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vert bar IN THE NEWS, 23rd February, 2009

Charles Darwin Exhibiton

Nothing in biology makes sense except in the light of evolution” Theodosius Dobzhansky

2009 marks a double anniversary for Charles Darwin. Born 200 years ago, on the 12th February 1809 in Shrewsbury, England, his most famous book, The Origin of Species, was published 150 years ago this year, on the 24th November 1859. To mark the occasion, we have a number of exhibitions at the Gardens, and a series of talks that will take place in the Visitor Centre. An exhibit of “Darwin’s Study” is open on weekdays, from 9am to 5pm in the Herbarium and Library Building. A display of posters on Darwin and his work (below) will be on show in the Visitor Centre until the autumn.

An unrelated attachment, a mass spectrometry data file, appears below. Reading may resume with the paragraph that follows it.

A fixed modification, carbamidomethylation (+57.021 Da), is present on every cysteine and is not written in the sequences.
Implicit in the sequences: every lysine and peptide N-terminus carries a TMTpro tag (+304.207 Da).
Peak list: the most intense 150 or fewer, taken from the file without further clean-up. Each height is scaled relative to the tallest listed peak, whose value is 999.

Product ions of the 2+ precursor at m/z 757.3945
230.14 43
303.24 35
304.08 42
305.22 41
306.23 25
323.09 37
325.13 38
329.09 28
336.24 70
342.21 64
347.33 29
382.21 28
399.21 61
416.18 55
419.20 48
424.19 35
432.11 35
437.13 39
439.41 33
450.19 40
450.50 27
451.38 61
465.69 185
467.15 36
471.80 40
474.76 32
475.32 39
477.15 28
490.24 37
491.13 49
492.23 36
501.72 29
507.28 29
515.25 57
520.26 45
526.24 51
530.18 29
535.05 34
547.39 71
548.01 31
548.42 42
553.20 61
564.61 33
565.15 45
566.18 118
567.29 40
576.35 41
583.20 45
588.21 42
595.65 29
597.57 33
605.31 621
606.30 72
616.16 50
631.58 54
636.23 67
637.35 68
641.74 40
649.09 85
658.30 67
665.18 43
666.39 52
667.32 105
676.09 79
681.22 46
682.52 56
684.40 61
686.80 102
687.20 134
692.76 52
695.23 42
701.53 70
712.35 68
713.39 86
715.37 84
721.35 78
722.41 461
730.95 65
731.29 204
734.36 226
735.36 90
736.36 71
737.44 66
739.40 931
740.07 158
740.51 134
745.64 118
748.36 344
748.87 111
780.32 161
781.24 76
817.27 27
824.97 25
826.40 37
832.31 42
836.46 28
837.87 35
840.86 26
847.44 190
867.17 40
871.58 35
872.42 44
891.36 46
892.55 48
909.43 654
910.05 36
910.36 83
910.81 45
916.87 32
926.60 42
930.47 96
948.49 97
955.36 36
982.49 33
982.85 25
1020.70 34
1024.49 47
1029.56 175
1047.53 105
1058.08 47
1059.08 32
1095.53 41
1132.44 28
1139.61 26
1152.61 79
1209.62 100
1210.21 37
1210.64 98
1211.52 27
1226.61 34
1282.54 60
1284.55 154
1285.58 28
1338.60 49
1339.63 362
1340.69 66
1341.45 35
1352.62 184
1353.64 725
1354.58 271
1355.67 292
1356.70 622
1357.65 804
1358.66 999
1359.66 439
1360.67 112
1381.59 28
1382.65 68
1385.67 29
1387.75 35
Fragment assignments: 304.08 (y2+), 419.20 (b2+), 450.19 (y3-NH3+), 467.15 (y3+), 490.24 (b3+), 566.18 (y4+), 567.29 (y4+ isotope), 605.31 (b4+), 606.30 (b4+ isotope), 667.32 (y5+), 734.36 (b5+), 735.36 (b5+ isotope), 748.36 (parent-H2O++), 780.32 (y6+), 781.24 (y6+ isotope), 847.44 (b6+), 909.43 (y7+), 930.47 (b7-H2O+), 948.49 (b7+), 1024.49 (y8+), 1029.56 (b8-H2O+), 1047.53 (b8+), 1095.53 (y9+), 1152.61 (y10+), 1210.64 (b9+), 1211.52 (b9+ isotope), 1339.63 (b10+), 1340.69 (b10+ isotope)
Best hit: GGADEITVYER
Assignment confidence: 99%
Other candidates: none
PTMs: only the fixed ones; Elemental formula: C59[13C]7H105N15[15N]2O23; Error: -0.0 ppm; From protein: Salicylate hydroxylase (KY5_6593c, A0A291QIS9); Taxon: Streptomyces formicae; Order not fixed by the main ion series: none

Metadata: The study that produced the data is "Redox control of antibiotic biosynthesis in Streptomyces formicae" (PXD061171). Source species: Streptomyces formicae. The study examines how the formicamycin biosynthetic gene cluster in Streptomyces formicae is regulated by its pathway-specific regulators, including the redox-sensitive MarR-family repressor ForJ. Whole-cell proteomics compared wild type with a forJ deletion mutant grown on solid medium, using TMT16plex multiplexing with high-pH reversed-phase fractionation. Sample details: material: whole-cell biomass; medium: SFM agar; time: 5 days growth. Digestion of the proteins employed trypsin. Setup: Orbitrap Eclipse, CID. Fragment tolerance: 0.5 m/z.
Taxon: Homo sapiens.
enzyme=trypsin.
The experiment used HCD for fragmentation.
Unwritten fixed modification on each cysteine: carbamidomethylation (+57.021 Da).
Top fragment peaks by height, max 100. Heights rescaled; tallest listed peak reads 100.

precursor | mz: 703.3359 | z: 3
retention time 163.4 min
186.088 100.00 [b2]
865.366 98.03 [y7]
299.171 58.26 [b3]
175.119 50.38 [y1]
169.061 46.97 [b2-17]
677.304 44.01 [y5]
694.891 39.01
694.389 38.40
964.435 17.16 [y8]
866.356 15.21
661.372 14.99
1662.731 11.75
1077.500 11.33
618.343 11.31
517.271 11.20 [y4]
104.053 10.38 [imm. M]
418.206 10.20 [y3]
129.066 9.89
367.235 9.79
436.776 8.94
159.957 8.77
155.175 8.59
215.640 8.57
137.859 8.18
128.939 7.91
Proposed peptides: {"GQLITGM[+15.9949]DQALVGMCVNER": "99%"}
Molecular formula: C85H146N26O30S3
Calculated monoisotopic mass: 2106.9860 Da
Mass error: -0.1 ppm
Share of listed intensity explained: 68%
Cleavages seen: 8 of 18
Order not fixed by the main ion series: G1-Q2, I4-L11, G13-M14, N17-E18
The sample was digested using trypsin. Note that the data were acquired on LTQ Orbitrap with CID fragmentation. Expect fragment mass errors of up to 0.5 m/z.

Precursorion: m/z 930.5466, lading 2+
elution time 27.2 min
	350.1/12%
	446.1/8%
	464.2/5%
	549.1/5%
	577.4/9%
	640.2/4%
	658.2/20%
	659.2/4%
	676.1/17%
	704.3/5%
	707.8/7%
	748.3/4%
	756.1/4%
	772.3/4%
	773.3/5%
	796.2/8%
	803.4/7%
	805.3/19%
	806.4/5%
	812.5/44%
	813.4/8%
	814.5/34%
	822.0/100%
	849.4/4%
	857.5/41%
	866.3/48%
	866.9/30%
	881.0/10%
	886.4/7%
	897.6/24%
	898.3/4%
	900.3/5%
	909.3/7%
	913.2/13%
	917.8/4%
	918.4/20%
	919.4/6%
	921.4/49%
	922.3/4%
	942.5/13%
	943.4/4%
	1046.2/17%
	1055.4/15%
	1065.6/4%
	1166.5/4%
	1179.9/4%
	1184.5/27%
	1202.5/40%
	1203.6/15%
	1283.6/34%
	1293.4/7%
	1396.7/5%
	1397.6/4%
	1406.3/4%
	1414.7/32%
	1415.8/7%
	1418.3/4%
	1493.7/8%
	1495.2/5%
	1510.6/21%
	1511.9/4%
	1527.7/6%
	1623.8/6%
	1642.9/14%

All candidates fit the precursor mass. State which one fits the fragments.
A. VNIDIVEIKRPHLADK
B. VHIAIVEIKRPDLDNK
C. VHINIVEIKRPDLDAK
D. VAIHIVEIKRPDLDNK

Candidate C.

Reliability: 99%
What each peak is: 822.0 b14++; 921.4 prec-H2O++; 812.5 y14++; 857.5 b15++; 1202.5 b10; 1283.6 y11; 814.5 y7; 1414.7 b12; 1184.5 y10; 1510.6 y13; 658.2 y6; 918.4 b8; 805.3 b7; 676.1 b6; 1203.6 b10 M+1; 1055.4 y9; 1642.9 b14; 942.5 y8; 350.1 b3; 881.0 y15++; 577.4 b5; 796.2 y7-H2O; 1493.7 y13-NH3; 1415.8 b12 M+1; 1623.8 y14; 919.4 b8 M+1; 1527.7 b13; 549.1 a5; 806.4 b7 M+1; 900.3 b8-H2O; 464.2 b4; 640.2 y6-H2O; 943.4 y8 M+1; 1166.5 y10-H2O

Natural Selection

Charles Darwin’s fame stems from his insight into the mechanism of Evolution, which he was able to explain through his theory of Natural Selection. No other theory in science has proved so enduring, and it is a remarkable fact that every facet of natural history still confirms Darwin’s original thinking. Darwin published books on a wide range of other subjects, from the geology of coral reefs, human and animal emotions, and a lifetime’s study of earthworms. His scientific experiments were simple but effective proofs of the mechanism of evolution.

Click on the thumbnails below to see the posters

Voyage of the Beagle The Origin of Species home life Darwin's Botanical Research The Glasnevin Letters


Charles Darwin: Botanical Research